What is a wiki?
"A website whose users can add, modify, or delete its content via a web browser using a simplified markup language or a rich-text editor. Wikis may serve many different purposes, such as knowledge management and notetaking." -wikipedia
In otherwords, a wiki is a simplified version of a regular HTML based website. It has a graphic page editing interface much like microsoft word and anyone can contribute! Do not be afraid to contribute or edit the wiki. Wiki pages automatically have a revision history, so if you make a mistake it can always be undone. Below are some tips for making your wiki life a little easier.
Two Quick Tips
Before I get into wiki code aka wiki markup language here are two important tips:
- Write down the name you have given to your new wiki page. There will be no link to the page until you create one on another page, so knowing the page name will be the only way to navigate to your new page should you close the browser window by accident for example. Use the base url http://wearecucurbs.wikia.com/wiki/ and add your page name to the end such as http://wearecucurbs.wikia.com/wiki/my_new_page. Don't forget the underscores if you used multiple space separated words.
- A good way to see all pages you have created or contributed to is to click on your user name in the upper right hand corner and click on the contributions tab. This only works if you've created a wikia account and were logged in when you created or edited a page.
What is Wiki Markup Language?
Wiki Markup Language is a simplified version of HTML, the language that most websites use. It was created to make webpage editing easier. Wiki Markup uses a variety of special characters to denote things like HTML bulleted lists, tables, etc. This Wiki Markup Guide and this Help Page On Tables are good resources, but here are a few examples...
# - A series of vertically stacked # signs creates a numbered list * - A series of vertically stacked * signs creates a bulleted list
Extended Wiki Editing Toolbar For Mozilla Firefox
If you use the web browser called Mozilla Firefox you can install two plugins that will provide you with an extended editing toolbar. First you will need to install Grease Monkey and then install WikEd. You will not see the WikEd Toolbar until you edit a wiki page. Go here to view the WikEd Toolbar Manual.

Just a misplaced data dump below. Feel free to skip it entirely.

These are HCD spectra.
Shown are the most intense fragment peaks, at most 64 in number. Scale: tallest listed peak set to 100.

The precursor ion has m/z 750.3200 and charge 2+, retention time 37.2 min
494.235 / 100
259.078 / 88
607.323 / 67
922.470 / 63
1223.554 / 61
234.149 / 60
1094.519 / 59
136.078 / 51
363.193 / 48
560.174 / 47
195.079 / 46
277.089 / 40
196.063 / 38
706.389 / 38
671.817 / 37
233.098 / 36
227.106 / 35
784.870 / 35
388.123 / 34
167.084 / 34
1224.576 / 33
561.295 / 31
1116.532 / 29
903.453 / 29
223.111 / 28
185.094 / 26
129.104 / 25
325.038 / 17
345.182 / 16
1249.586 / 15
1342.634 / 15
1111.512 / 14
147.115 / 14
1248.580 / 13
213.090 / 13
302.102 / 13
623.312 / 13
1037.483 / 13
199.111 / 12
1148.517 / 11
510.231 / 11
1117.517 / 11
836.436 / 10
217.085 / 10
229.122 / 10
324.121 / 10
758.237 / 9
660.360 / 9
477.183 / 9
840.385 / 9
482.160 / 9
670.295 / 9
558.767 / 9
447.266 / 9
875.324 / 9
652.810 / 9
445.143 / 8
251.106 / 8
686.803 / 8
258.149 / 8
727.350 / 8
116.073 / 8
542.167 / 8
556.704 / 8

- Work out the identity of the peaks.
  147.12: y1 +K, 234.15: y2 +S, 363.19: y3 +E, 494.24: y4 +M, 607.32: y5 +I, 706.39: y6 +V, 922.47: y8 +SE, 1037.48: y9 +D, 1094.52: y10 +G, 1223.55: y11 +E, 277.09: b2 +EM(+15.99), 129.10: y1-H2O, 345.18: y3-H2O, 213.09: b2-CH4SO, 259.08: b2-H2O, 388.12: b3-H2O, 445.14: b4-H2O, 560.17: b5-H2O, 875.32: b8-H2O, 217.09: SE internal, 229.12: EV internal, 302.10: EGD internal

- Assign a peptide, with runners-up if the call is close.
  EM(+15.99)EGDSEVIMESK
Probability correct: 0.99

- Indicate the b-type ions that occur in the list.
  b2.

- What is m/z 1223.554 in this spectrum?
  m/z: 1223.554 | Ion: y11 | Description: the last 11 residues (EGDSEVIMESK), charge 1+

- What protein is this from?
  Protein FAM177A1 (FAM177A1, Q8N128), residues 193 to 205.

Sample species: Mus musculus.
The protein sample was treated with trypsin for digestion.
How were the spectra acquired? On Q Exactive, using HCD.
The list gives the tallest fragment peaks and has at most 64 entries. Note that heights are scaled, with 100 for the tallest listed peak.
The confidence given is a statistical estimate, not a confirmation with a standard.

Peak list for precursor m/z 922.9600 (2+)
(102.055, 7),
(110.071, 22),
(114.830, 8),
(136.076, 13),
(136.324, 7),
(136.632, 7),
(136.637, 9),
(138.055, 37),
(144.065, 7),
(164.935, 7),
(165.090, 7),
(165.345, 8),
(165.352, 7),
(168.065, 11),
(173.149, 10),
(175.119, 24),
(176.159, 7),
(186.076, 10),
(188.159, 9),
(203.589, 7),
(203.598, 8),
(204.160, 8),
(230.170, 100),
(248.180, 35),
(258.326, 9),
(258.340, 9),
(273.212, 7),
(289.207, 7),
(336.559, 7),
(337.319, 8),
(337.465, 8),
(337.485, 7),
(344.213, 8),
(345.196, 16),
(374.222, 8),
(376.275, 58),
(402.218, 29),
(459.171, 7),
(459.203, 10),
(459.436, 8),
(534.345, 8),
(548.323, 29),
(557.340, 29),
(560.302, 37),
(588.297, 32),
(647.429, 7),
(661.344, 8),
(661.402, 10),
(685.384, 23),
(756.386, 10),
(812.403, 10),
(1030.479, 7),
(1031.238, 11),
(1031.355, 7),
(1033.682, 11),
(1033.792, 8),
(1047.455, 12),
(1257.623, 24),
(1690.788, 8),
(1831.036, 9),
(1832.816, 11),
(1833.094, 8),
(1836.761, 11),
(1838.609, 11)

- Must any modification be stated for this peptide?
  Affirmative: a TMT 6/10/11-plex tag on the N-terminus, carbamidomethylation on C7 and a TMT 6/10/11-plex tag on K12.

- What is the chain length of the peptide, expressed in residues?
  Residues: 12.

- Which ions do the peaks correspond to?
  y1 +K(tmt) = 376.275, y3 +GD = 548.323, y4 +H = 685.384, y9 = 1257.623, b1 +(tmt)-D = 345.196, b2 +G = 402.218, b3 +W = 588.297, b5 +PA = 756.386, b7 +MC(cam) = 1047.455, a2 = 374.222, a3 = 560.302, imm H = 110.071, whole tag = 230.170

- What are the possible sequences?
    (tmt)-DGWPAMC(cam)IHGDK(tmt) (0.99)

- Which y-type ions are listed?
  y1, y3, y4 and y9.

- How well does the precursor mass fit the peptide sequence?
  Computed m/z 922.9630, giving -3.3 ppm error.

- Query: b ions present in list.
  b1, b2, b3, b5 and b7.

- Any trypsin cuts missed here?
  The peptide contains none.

Good News/ Bad News
Like many code based applications that are later retrofitted with graphic interfaces, the graphic wiki editor can be frustrating to use. The wiki editor in visual mode is good for creating simple pages, but it is not well suited for creating elaborate page layouts. It's often quirky to try and place things exactly where you want them. For precise page layouts, you need to use the source mode and use a little HTML or Wiki Markup.
Ok, so that's the bad new, but I've already eluded to the good news! You can use regular HTML in source mode. Personally, I find the use of Wiki Markup symbols and characters entirely too abstract and confusing. I much prefer human readable HTML tags and I think you will also. W3Schools is always a good reference although it contains way more info than you need to know. (Note: You never need to use the <body> tag, essentially the wiki page is the body of an HTML page.) Here are some common HTML tags that I use frequently...
<p>Text goes here</p>
Line break or carriage return, use after a line of text
Container for content (pictures, text, etc.)
Use "styles" with div tags to place and control content on the page
<div style=" text-align:center; color:#8A360F;font-size:20px;font-family:times;float:left;">content</div>
List tags, creates a bulleted list
<ul> <li>text line 1</li> <li>text line 2</li> </ul>
List tags, creates a number ordered list
<ol> <li>text line 1</li> <li>text line 2</li> </ol>
Table tags, tr = row, td = column ( like Div tags, you can use Styles with Tables also)
<table> <tr><td>one row, one column</td></tr> <tr> </table>
This is most of the wiki knowledge I have to date, hope it helps!
Mammacass4demsgudbeebles 03:51, June 9, 2012 (UTC)